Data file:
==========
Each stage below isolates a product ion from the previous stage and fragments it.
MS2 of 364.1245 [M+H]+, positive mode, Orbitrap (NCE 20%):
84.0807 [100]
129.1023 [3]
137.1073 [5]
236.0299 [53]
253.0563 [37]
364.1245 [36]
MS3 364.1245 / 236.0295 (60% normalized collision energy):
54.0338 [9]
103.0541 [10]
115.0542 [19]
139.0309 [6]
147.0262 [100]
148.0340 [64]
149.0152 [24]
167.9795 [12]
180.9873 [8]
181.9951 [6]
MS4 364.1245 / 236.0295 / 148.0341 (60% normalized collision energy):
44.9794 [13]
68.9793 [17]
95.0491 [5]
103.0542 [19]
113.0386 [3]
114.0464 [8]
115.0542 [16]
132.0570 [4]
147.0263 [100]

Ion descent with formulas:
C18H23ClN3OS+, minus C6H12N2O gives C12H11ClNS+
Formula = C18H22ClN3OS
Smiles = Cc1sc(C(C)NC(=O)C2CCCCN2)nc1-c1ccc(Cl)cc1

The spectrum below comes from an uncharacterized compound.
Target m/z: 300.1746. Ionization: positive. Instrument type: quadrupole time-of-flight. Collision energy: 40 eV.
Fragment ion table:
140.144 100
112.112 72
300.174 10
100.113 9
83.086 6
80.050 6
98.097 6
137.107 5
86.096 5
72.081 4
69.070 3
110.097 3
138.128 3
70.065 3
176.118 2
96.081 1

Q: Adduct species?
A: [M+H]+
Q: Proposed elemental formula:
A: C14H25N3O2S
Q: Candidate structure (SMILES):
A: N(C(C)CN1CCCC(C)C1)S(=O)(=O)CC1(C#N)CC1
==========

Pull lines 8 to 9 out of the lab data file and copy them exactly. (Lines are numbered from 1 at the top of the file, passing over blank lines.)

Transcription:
364.1245 [36]
MS3 364.1245 / 236.0295 (60% normalized collision energy):